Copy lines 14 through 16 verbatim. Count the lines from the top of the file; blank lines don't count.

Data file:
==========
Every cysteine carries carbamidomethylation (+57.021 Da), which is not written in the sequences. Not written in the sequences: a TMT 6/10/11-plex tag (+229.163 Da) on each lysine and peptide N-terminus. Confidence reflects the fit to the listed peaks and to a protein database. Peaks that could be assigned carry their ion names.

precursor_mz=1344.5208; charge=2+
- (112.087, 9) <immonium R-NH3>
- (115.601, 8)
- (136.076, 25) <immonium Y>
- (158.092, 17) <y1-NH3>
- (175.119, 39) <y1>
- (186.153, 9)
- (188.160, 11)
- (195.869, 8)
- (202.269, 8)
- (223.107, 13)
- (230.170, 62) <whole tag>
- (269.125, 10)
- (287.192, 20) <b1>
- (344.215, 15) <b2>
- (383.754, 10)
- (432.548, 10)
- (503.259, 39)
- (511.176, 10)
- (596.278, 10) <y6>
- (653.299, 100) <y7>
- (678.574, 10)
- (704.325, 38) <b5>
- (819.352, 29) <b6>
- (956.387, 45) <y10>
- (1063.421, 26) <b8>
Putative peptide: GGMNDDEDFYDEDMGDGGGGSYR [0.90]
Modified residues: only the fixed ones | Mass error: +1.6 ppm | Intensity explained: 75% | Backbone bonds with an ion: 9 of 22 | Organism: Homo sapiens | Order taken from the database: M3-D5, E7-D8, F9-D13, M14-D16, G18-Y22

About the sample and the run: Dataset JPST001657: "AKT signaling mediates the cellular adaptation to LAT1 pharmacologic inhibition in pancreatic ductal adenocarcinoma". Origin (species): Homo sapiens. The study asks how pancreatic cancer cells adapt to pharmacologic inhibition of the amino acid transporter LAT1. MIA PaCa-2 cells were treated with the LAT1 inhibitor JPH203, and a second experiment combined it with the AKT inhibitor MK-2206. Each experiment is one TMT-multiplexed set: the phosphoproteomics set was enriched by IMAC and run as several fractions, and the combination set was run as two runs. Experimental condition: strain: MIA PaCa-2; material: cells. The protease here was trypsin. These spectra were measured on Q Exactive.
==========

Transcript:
- (269.125, 10)
- (287.192, 20) <b1>
- (344.215, 15) <b2>